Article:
• ‘Belief in plots and conspiracies was yet another sign of the credulity of the times.’
    plot, scheme, stratagem, plan, machination, cabal
    View synonyms
    1. 1.1 The action of plotting or conspiring.
      ‘they were cleared of conspiracy to pervert the course of justice’
      • ‘Two women and seven men have been arrested for theft and conspiracy to defraud.’
      • ‘He was found guilty of one count of conspiracy to defraud and 10 of corruptly offering money.’
      • ‘It will decide whether charges of forgery and conspiracy to defraud should be brought.’
      • ‘If this act is committed by an individual acting alone it will also escape the offence of conspiracy to defraud.’
      • ‘She was cleared of misconduct in a public office and conspiracy to supply a class A drug.’
      • ‘Both have pleaded not guilty to conspiracy to defraud and making a false instrument.’
      • ‘Charges of conspiracy to defraud and two of conspiracy to obtain a money transfer by deception were left on the file.’
      • ‘Three other gang members were jailed for between two and four years while a fourth was cleared of conspiracy.’
      • ‘Tamper with a witness and see how you would go on a charge of conspiracy to pervert the course of justice.’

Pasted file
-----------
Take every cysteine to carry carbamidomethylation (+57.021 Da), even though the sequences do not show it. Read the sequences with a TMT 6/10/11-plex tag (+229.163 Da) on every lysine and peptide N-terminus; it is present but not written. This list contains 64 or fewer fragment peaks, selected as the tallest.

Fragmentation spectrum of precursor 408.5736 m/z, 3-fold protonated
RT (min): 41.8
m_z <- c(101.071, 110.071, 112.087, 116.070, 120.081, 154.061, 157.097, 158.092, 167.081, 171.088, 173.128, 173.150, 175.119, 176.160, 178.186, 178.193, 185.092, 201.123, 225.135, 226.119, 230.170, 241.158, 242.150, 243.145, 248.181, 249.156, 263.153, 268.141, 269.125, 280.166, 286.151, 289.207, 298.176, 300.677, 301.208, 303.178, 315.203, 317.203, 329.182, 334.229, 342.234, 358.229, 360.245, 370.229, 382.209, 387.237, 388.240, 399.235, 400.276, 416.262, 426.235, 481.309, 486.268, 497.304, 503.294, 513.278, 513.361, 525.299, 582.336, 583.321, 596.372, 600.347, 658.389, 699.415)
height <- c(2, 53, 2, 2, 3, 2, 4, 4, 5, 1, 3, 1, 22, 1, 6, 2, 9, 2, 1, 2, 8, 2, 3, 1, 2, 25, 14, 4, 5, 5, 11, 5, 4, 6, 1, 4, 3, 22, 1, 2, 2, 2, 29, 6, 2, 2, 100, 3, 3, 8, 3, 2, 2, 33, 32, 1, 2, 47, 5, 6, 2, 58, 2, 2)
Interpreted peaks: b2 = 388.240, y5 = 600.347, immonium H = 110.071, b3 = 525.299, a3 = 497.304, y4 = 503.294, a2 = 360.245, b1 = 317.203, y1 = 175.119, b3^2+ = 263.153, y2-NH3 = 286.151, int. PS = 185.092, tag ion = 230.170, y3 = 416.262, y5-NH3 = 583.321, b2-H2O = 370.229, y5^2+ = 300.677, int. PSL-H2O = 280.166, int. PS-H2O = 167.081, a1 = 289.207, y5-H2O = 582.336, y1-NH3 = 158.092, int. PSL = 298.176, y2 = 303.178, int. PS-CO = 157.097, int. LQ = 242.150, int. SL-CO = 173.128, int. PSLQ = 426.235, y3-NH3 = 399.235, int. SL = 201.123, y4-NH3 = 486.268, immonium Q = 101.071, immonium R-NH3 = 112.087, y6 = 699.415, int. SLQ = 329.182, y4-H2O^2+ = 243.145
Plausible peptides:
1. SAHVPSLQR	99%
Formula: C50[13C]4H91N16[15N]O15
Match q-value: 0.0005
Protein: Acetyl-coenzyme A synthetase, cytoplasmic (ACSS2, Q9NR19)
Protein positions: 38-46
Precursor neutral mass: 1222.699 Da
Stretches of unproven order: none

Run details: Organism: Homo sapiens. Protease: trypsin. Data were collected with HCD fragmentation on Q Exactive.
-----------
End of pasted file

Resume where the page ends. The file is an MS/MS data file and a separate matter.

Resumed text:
• ‘He faces charges of attempted murder and aiding the enemy and conspiracy to commit war crimes.’
      • ‘One recent suit charges him with kidnapping minors and conspiracy to commit genocide.’
      • ‘She is serving three-and-a-half years in prison for conspiracy to pervert the course of justice.’
      • ‘He had previously admitted conspiracy to do acts tending or intending to pervert the course of justice.’
      • ‘They are each accused of conspiracy to defraud the Returning Officer of Burnley Borough Council.’
      • ‘He also faces charges of conspiracy to commit burglaries and steal motor vehicles in West Yorkshire.’
      • ‘The five accused men, three from the company and two customers, all deny a charge of conspiracy to defraud.’